This blog explores the history of Phoenix, Arizona and a little bit of Los Angeles and San Francisco, California. This blog is not supported by advertising, it's supported by the generosity of my patrons on Patreon. Thank you!

Driving from Phoenix to Los Angeles - via Wickenburg?


I've driven back and forth between Phoenix and Los Angeles more times than I can count. So each time I would watch the Alfred Hitchcock movie “Psycho” I would scoff at what I considered the obviously very poorly-shot scenes of Janet Leigh's character driving out of Phoenix in 1960. If you look carefully, you will see what looks like Grand Avenue. Which it is, and which was actually the route to Los Angeles at the time. Really.

Grand Avenue looking northwest in 1960. That's the hood of Janet Leigh's car in the movie "Psycho". This is north of Olive, where the railroad tracks switch from the left side of Grand over to the right. At the time, this was the route to Los Angeles.

I collect old photos of Phoenix and old maps and, yep, that's how people drove back and forth between Phoenix and Los Angeles, through Wickenburg. I've been to Wickenburg a couple of times, but I never considered it as a logical route to Los Angeles!

Take a look at a map and go northwest up Grand Avenue. I live in Glendale, so I'll start there. Now stop at Wickenburg, and then go west. The route will take you, along Arizona 60, through Aguila and Salome to where you will exit on I-10 and go into California crossing the Colorado River at Blythe (that part I know).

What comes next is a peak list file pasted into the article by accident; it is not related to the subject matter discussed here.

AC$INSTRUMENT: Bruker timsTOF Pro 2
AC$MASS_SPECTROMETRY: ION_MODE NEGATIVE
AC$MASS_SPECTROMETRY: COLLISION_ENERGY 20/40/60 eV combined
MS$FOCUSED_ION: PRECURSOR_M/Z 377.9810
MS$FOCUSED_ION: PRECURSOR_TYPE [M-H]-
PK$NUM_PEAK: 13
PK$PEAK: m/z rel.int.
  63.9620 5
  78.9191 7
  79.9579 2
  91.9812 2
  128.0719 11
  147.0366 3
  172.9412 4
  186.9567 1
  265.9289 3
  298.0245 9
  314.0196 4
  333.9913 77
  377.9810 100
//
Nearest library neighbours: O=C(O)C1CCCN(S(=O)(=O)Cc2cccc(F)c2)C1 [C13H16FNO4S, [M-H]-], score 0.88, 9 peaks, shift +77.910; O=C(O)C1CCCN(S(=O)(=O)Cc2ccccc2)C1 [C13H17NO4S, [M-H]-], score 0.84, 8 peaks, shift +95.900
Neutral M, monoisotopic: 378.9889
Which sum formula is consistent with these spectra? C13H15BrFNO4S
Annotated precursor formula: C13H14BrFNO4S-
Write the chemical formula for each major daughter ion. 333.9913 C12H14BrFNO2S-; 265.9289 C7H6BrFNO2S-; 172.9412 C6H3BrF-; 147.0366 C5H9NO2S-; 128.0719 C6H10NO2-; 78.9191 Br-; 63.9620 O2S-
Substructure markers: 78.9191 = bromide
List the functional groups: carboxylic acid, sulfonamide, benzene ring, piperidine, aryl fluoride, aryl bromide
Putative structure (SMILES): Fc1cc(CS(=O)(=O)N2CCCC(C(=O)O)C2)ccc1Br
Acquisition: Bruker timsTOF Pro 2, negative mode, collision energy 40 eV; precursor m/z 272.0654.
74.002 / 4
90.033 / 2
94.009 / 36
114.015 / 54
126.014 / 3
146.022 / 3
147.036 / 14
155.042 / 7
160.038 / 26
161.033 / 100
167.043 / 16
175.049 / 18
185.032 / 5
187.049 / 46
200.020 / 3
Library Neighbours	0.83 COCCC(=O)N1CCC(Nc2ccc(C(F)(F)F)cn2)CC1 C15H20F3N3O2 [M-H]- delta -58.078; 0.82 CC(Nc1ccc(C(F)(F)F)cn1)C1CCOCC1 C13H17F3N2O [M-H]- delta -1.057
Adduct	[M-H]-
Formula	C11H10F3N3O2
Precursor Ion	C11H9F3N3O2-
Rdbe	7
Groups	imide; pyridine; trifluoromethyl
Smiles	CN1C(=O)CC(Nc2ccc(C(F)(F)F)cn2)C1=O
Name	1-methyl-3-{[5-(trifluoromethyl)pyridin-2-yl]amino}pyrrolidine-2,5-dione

If you're wondering why people went to Wickenburg, take a look at the empty stretch of desert there between the Phoenix metropolitan area and the next major town due west, which really was Blythe, California. Nowadays we don't give a second thought to heading out into the empty desert for long distances in our modern, reliable cars. But it wasn't always that way!

Old automobile routes, like stage routes, and wagon routes, went from town to town. It was more important to find reliable food, water, and supplies than being concerned about going in a perfectly straight line.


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